Li Yuan-chia, Untitled, 1993, black-and-white print, handcolored with various inks, 24.5 × 20 cm. Courtesy Taipei Fine Arts Museum, Taipei. 

View-Point: A Retrospective of Li Yuan-Chia

Li Yuan-chia

Also available in:  Chinese  Arabic

The retrospective of Li Yuan-chia (1929–94) at the Taipei Fine Arts Museum (TFAM), which featured over 190 pieces and documents from the artist’s four major creative periods, was inspiring for visitors who, like myself, have previously had scarce chance to see his artworks in person. Carefully researched and presented, the exhibition embodied the curatorial team’s ambition to prompt an overall reappraisal of Li’s career.

Born into a farming family in Guangxi, southern China, Li was adopted by an uncle at an early age. After this uncle’s death in the Second Sino-Japanese War (1937–45), Li left for Taiwan, arriving with the Kuomintang as part of a group of orphan refugees in 1949. There, Li studied art and—along with fellow students of his mentor Li Chun-shan (1912–84), the father of abstract art in Taiwan—helped form the Ton Fan Group (also known as the Eastern Art Group) in 1956. He moved to Italy in the early 1960s, and never subsequently returned to Taiwan. 

The first half of the show featured works from Li’s Taipei (1949–62) and Bologna (1962–66) periods. His calligraphic explorations in Taipei combined Chinese tradition with Western abstract art. In his work from the late 1950s, Li set about applying “points”—which he described as being “where all things start and end”—that would become a symbolic form that centered his practice. In a 1967 article in Studio International, British critic Guy Brett notes that “the point represents [Li], his journey in space, often solitary.” In Bologna, under the patronage of modernist furniture manufacturer Dino Gavina, Li developed monochromatic paintings that had these points, varying from tiny, graphic marks to larger circular forms, randomly positioned on their surfaces, while limiting his pallette to only four colors. He also helped form another artist group, Il Punto (“The Point”), incorporating European art trends into its practice. His works gradually reached an ultimate state of simplicity with a series of white, monochromatic paintings, which are now part of the Tate’s collection in London, and were also included in the TFAM retrospective.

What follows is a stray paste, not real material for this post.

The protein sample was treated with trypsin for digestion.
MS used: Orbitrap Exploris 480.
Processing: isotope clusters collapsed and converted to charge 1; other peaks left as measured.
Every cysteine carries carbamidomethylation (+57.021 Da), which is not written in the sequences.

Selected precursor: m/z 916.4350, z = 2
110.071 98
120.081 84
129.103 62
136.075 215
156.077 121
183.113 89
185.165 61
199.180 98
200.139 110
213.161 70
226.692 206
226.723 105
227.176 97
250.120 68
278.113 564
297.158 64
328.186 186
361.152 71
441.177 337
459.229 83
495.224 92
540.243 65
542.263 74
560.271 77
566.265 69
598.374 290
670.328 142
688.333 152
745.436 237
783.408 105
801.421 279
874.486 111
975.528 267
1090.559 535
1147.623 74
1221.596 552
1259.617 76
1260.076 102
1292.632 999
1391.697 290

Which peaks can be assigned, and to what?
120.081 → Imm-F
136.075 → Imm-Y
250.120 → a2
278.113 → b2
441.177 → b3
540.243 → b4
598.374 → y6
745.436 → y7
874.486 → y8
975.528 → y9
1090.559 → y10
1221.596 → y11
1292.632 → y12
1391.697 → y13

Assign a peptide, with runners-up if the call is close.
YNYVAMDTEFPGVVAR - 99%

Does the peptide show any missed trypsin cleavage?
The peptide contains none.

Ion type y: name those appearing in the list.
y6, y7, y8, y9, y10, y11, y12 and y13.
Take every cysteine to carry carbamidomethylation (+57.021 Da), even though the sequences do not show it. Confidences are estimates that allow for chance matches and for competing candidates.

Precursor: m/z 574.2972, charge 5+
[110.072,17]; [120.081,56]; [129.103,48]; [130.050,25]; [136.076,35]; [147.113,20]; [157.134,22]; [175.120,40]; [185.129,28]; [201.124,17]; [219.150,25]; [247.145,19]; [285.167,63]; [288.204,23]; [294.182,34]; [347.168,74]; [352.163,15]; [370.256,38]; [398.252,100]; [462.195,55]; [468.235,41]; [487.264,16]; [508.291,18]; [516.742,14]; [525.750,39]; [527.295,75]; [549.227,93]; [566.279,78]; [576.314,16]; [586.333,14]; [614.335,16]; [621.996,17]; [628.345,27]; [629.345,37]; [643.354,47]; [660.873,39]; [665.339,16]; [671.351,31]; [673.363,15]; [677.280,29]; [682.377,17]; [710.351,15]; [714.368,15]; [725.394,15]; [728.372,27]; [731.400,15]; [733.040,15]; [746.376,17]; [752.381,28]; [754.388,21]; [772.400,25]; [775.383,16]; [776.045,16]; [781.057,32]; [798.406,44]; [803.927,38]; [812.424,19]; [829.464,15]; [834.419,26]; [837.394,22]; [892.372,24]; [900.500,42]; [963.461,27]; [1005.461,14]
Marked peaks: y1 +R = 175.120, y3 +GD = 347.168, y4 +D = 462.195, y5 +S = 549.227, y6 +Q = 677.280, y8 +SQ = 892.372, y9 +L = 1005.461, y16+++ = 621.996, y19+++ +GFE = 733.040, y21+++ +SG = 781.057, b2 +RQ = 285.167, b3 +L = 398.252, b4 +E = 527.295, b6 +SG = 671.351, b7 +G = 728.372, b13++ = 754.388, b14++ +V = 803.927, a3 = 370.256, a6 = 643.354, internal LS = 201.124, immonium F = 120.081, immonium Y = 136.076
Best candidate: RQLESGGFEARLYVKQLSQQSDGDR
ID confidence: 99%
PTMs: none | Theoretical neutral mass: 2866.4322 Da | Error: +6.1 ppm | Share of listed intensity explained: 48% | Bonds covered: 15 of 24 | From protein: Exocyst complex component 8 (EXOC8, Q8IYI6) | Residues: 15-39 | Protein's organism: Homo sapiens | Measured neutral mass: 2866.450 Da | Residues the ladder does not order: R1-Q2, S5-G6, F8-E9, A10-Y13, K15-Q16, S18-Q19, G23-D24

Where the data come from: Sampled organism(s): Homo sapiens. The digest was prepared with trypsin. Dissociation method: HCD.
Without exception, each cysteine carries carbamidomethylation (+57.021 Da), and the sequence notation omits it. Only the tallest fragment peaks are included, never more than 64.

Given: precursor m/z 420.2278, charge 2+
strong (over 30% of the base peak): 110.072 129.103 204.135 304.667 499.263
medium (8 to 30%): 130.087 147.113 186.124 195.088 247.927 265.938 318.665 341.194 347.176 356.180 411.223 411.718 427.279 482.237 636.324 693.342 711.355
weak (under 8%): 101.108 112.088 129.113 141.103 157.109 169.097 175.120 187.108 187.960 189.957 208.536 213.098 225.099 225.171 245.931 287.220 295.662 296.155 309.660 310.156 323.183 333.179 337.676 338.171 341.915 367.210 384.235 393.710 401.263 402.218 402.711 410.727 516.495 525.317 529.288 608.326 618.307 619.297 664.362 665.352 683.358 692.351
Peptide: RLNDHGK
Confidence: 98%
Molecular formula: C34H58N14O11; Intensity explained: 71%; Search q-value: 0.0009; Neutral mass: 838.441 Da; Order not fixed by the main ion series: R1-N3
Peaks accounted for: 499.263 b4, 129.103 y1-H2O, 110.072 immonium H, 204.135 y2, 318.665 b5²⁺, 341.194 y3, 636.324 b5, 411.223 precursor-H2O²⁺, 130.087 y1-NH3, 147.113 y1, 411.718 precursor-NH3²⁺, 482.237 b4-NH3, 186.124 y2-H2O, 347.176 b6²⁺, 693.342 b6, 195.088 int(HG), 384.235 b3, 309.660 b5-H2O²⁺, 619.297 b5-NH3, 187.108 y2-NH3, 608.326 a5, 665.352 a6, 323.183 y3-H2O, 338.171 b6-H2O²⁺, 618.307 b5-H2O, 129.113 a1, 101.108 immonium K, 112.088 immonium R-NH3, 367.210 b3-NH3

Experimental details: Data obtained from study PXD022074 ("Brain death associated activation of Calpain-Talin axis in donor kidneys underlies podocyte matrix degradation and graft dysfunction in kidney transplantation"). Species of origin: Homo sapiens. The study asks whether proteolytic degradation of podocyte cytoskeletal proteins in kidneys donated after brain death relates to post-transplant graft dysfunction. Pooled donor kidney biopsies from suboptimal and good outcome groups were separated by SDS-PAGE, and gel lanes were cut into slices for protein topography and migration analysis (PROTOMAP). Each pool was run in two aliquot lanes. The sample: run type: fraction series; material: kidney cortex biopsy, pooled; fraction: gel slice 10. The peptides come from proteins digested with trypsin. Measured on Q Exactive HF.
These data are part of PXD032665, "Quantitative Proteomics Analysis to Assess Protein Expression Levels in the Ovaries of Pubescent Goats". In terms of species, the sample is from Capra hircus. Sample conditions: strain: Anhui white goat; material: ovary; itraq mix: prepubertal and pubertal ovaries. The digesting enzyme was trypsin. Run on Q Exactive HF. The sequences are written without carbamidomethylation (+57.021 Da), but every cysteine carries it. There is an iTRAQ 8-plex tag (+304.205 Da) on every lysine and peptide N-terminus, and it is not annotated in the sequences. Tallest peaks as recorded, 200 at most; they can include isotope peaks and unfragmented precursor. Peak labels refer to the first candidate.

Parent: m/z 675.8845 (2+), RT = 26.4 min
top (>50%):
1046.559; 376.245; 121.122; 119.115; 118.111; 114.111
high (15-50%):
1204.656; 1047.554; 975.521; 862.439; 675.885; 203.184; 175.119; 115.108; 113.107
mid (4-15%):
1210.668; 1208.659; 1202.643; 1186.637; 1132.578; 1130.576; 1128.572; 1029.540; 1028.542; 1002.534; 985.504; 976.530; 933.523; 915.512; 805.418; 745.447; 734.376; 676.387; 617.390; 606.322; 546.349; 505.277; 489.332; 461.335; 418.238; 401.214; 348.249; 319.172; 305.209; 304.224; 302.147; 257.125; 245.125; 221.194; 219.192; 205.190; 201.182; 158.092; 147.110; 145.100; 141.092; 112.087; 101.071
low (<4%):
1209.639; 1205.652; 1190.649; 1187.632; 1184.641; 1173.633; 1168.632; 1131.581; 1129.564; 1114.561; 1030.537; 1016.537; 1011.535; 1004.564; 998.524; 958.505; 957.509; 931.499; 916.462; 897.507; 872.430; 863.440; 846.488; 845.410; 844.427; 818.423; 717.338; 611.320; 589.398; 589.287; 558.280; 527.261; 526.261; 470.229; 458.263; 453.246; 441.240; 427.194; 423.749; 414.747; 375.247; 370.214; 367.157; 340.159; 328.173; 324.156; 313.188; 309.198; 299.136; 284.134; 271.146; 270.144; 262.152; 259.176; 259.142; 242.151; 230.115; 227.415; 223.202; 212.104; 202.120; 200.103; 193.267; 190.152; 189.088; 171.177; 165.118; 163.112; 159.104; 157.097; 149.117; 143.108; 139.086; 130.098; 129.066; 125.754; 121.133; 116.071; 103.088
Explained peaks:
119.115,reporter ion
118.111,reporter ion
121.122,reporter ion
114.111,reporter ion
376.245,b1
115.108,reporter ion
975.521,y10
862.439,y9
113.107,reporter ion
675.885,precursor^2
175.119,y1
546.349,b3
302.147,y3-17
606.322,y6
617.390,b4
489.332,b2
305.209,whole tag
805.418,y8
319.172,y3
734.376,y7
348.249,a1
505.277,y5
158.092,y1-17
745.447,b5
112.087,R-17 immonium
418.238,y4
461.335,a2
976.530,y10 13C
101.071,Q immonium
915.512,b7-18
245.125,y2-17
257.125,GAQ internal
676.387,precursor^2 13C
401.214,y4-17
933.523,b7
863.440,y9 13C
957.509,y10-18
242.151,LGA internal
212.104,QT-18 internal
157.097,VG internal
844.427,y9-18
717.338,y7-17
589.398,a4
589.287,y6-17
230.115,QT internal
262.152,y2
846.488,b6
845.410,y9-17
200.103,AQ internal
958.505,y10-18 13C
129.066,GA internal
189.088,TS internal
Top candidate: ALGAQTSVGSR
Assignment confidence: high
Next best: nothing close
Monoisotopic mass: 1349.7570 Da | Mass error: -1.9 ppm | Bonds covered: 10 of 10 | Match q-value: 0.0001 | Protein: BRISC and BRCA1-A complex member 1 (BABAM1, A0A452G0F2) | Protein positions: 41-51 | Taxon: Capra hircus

Arranged chronologically, the exhibition flowed well and was punctuated at its midpoint with both wall texts that expanded on Li’s biography and video interviews with his artist-friends and scholars. Equipped with this understanding of Li’s life story, visitors were well-prepared to enter the latter part of the display, which explored his London (1966–68) and Cumbria (1968–94) periods. 

In London, Li showed first with Signals Gallery and then with Lisson Gallery, exhibiting challenging new art that included kinetic and participative aspects. While in his prime as an artist, Li moved to Cumbria in northwest England, where he devoted himself to remodeling a farmhouse into the LYC Museum and Art Gallery. Over the next ten years, the museum hosted numerous exhibitions and events. A selection of related documents and publications displayed at TFAM demonstrated Li’s close involvement with the museum’s operation. However, Li’s own artistic production declined during this period; as Li wrote in a letter from that time, “I don’t paint anymore, as everything I see in the world is art.” This strong identification between art and life was palpable in the TFAM exhibition. Writing in the show’s catalog, Taiwanese art critic Wei Yu observes Li as having had a precocious self-awareness of this alternative way of being an artist. In the past, the Chinese-British sociologist Diana Yeh has compellingly interpreted Li’s tireless labor at his Cumbria museum as a stark but creative way of reconnecting with the wild landscapes and exacting lifestyles of his hometown in China.

Li’s final photographic works—handcolored, monochromatic self-portraits from the 1980s and ’90s—give a lonely, depressive impression, perhaps reinforced by a series of unfortunate episodes that occurred around this time, such as his failure to reunite with his birth mother, who died before he could meet her. In his video interview for the exhibition, the critic Brett again uses the term “solitary” in discussing this photographic series. Walking through the show, one saw an intermittent but mounting strain of solitude in Li’s artistic journey—not only his solitude as a human, but also as an artist who increasingly found himself cut off from many of the creative tendencies of his own time.